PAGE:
New Delhi, July 8: A "corrupt government" wants "corrupt judges", senior counsel Ram Jethmalani told the Supreme Court today, arguing against the National Judicial Appointments Commission.
Jethmalani, who was law minister in the earlier NDA government headed by Atal Bihari Vajpayee, also brought up secularism to caution that the power of appointing and transferring judges should be vested in the judiciary alone.
"Secularism is under serious threat. There's not a single book either at the school or college level teaching secularism to young people these days. I have been writing to the HRD minister, Ms Irani, asking them to prescribe one book, Religion Gone Astray, but to no avail," he said.
He added: "We are not being able to teach secularism to young people. My Lords should assert themselves and not leave anything to politicians."
Appearing for a junior advocate who has challenged the validity of the NJAC, Jethmalani told the court that the collegium system was any day superior. "It is a corrupt government which wants corrupt judges," he said.
The bench of Justices J.S. Khehar, J. Chelameshwar, Madan B. Lokur, Kurien Joseph and A.K. Goel asked Jethmalani: "In place of two eminent persons, would you prefer two judges?"
Jethmalani said: "I would prefer two retired judges."
The bench then asked: "Suppose the NJAC has the Chief Justice of India and four judges, besides the law minister and two eminent persons, is that acceptable?"
The senior lawyer responded: "The voice of the judiciary should be paramount. But there should be no law minister in it. He represents the government, the cabinet and the legislature. The government is the biggest litigant and the citizen's fundamental right of fair trial is lost if the government, which is the biggest litigant, is involved in the process of picking judges."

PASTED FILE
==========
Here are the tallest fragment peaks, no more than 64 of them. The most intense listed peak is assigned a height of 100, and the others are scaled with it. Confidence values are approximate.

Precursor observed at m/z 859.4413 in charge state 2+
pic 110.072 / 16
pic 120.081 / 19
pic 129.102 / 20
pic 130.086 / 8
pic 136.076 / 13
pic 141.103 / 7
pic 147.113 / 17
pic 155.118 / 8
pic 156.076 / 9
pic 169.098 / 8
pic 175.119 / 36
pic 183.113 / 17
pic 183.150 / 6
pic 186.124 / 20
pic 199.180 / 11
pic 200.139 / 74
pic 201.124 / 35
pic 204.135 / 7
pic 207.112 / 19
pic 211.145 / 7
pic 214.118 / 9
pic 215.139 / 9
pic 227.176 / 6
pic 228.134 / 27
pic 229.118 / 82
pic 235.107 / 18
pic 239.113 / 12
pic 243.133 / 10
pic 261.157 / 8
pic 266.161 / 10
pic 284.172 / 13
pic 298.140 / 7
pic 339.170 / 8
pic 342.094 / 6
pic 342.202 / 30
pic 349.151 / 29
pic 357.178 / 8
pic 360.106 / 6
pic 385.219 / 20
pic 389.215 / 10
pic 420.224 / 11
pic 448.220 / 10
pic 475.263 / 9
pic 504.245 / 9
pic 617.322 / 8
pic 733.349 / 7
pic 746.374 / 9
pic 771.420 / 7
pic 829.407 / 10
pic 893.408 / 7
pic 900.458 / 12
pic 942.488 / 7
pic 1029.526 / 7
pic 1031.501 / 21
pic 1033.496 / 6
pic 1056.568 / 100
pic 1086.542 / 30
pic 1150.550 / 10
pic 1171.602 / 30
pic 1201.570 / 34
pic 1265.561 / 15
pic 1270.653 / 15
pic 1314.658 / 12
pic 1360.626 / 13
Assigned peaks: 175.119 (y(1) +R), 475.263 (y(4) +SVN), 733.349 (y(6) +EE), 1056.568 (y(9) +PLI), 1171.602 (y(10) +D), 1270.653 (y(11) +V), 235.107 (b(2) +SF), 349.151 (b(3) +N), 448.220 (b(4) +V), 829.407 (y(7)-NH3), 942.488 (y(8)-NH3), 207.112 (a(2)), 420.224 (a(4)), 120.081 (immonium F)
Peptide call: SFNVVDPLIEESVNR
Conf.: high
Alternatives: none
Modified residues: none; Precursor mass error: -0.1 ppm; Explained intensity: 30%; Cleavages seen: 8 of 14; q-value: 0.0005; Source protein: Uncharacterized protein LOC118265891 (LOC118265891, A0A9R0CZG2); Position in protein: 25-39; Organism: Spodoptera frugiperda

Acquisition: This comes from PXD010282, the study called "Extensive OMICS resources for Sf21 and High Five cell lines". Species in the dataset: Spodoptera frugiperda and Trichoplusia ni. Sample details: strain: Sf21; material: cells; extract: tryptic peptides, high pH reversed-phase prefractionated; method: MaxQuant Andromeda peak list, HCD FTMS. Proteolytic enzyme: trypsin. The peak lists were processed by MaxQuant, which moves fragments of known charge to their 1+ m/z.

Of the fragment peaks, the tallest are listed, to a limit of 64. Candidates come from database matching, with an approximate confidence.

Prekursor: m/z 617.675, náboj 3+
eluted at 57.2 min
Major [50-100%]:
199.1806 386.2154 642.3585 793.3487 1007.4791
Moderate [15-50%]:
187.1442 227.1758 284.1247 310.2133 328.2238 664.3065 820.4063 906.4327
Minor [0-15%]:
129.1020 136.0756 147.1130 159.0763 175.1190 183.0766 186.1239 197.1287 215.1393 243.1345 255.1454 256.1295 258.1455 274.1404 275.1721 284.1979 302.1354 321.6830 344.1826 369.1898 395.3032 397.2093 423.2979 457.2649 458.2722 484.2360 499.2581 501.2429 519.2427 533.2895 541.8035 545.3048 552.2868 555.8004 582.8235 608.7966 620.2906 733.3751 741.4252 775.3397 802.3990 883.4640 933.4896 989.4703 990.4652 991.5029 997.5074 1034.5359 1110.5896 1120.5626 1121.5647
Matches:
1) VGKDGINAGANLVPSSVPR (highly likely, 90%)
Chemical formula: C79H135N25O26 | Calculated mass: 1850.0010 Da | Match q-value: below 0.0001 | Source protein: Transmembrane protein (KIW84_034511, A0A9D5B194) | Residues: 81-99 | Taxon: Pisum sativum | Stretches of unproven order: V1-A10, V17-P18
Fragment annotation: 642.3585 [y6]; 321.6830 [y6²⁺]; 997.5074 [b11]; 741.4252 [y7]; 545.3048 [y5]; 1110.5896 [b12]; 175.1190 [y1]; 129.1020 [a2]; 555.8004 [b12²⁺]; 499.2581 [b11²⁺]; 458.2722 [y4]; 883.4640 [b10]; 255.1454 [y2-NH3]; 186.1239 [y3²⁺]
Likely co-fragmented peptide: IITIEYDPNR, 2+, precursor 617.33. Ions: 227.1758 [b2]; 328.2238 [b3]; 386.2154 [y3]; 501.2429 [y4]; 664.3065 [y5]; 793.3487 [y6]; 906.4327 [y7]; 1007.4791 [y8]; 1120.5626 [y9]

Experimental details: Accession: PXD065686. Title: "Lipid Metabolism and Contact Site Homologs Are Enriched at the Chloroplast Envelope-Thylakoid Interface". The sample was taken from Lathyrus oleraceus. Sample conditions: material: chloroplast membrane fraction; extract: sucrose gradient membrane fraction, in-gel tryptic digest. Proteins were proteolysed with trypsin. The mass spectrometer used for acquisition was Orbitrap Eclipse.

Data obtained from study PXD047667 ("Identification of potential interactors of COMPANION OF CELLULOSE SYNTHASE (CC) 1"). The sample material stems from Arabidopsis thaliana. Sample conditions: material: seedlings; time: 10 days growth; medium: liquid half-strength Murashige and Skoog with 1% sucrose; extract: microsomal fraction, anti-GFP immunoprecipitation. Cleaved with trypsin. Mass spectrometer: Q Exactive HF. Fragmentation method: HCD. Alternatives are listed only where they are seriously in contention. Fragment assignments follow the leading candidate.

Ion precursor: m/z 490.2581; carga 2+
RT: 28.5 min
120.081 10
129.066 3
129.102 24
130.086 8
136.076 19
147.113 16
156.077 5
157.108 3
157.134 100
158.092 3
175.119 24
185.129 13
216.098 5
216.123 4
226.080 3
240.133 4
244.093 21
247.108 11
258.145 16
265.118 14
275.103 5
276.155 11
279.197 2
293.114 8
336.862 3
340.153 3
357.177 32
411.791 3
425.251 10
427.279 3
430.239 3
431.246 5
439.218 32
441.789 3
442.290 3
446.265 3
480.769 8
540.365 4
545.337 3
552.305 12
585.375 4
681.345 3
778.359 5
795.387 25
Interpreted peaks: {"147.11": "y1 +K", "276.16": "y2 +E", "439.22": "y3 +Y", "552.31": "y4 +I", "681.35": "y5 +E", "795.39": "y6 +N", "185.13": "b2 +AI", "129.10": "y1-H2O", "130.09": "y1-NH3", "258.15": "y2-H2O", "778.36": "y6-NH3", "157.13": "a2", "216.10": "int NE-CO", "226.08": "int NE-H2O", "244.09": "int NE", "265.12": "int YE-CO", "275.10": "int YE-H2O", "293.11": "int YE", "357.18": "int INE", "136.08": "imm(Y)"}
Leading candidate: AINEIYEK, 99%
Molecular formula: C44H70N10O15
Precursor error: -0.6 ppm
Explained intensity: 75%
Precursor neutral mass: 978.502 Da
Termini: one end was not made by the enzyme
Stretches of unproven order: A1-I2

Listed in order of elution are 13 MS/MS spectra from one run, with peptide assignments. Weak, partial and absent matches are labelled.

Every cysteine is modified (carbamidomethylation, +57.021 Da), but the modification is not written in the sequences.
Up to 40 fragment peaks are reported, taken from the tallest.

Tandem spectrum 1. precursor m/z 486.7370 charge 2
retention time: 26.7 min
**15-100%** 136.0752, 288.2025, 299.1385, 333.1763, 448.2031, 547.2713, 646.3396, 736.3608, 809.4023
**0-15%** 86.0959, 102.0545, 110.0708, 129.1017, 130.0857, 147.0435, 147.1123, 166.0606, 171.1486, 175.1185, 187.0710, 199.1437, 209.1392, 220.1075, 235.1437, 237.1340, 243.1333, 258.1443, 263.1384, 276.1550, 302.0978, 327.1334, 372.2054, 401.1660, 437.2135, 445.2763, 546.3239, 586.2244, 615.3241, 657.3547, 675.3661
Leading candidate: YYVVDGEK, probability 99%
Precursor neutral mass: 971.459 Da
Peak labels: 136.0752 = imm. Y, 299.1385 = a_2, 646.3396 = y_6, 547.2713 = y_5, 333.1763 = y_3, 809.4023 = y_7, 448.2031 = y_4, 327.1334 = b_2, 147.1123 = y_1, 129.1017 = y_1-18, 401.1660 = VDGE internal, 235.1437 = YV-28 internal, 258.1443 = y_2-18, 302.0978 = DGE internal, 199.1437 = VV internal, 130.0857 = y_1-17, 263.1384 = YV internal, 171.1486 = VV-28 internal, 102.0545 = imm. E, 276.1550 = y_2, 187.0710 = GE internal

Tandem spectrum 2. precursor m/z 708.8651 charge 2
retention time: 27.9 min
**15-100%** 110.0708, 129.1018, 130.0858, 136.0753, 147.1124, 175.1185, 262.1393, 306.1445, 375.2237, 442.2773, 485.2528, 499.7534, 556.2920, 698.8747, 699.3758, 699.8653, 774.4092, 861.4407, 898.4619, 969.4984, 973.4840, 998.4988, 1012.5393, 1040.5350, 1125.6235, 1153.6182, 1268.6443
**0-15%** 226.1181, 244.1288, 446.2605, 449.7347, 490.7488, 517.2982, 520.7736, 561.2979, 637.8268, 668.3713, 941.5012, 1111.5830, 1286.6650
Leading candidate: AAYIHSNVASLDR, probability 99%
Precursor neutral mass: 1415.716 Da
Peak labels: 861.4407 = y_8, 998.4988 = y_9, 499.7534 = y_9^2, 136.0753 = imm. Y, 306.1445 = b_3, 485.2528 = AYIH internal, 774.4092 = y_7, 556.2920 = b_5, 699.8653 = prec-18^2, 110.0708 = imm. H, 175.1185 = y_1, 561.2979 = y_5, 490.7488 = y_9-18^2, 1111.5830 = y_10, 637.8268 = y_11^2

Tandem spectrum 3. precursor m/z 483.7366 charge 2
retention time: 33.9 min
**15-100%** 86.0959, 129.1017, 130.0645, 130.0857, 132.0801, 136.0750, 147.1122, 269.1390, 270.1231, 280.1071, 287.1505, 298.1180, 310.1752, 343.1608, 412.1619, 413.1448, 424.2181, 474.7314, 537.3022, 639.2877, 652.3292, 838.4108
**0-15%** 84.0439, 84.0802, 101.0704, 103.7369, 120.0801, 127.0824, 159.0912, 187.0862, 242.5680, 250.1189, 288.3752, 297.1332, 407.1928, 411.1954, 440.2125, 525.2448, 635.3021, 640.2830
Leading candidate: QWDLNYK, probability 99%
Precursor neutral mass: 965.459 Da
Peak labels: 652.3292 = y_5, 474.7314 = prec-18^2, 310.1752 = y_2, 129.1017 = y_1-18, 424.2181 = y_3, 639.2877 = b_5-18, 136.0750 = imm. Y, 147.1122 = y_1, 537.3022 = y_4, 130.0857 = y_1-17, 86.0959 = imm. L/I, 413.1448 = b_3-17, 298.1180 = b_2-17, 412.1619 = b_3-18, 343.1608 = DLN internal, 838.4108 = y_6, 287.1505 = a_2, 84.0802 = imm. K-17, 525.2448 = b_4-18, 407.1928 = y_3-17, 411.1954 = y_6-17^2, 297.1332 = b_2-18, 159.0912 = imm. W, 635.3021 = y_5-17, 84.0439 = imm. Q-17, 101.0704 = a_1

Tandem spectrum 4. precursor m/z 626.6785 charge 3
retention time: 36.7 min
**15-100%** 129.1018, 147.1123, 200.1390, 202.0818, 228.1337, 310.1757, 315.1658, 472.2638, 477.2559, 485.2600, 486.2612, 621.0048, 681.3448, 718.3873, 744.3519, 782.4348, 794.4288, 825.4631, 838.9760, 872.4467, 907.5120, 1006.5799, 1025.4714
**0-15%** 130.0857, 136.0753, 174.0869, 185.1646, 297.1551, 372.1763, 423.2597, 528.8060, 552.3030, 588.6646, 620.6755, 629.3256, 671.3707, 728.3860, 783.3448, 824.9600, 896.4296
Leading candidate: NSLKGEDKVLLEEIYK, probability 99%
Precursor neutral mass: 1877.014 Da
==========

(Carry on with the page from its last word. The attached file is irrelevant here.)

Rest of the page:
Senior counsel Fali Nariman, appearing for the Supreme Court Advocates On Records Association which is also opposed to the NJAC, intervened to tell the bench that instead of the law minister, the association has no objection if the attorney-general finds a place on the NJAC "because he is a constitutional authority in whom even the government has confidence".
"But then he has to appear before judges," Justice Kurien remarked.
"There is no problem in it," Nariman countered.
"After demitting office, he will have to appear before the judges again," the bench said.
Nariman said it would still not create any problem.
Jethmalani also objected to the statement and objects preceding the NJAC Act that say the purpose of the commission was to make the CJI and other members accountable.
"How are you making the CJI accountable? Accountable to whom?" he asked
The arguments will resume tomorrow.